Peter L. Salgo, MD: Let me just stop you, because I heard that argument when order sets were first initiated. “Every patient is different.” “Nobody is a classic patient.” “You can’t tell me what to do on a piece of paper.” And, “Nobody’s asking you to do that.” I’ll give you an example. If you’re sending somebody home with a diagnosis somewhere in your electronic medical record of congestive heart failure (and I know we don’t use congestive heart failure anymore, but let’s say heart failure), you can have a box pop up that asks, “Did you consider ARNIs?” That’s not so bad, and it flies in the face of your argument that everybody is different.
Orly Vardeny, PharmD, MS: There’s a minor, minor complication. It’s only minor. The minor, minor complication is that in this very, very large trial, outpatients with symptomatic heart failure were studied, not patients who were acutely decompensated and in the hospital. In terms of the label and how it’s indicated, it does not include starting therapy in acutely decompensated patients as of right now.
Scott Solomon, MD: Right, and I think this is a really important point. We didn’t study, in PARADIGM, acutely decompensated heart failure patients. We also didn’t study patients who were in the hospital and then stabilized. We studied, for the most part, outpatients. Now, I don’t believe there’s any such thing as a stable heart failure patient. These patients are all very high risk, but some would argue that before we start using this in the setting of acute decompensation, we need more data. Now, the current guidelines and the FDA label does not prohibit use of the drug and starting the drug in the hospital. And, frankly, as a clinician, I would say that in a patient who’s been hospitalized for acute decompensated heart failure and is then stabilized and is getting toward being ready to go home, as far as I’m concerned, that’s a perfect time to think about switching a patient.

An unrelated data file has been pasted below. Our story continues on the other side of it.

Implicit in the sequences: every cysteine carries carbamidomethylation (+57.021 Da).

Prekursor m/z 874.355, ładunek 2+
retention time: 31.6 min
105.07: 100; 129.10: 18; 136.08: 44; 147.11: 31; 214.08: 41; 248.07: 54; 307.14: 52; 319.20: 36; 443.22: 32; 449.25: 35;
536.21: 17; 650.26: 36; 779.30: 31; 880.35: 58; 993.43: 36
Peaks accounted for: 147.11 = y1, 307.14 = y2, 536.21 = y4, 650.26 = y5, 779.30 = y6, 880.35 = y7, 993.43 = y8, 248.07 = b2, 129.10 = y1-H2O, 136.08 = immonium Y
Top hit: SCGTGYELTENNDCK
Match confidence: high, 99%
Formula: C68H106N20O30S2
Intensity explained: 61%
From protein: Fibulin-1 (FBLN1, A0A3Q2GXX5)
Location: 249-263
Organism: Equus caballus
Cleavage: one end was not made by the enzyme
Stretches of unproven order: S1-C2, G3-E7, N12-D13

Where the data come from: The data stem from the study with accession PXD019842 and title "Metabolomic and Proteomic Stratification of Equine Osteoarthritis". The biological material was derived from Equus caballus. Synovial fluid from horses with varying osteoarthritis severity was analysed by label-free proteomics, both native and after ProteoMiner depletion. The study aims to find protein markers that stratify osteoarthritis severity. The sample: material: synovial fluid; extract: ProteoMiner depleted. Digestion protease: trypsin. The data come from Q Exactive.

Peter L. Salgo, MD: I was listening to you earlier when you said that being put on an ARNI decreased the risk of readmission by somewhere around 20%, give or take. That implied they were admitted?
Scott Solomon, MD: Akshay said that, not me.
Peter L. Salgo, MD: I did hear it. But the point is, it decreased the risk of readmission. Doesn’t that imply that they were using it on hospitalized patients and that it was part of their discharge medications?
Akshay Desai, MD: The challenge in the trial was that patients were randomly assigned to one drug or another during a period of stability in the ambulatory setting, and then they became hospitalized. And so, when we were looking at readmissions there, we were looking at readmissions that happened during the natural evolution of their disease. So, it’s a little bit of a different situation. Scott’s point is valid. I think it ultimately also makes the point that, really, the challenge in implementing this strategy is that our historical approach to heart failure therapy is that when patients get sicker, we add medications. And that’s not the case with this particular compound. It seems to be the case that it’s the patient who is the walking, talking, ambulatory patient, who is mildly or moderately symptomatic with low ejection fraction, who really deserves the switch. So, we’re not waiting for instability to make a change.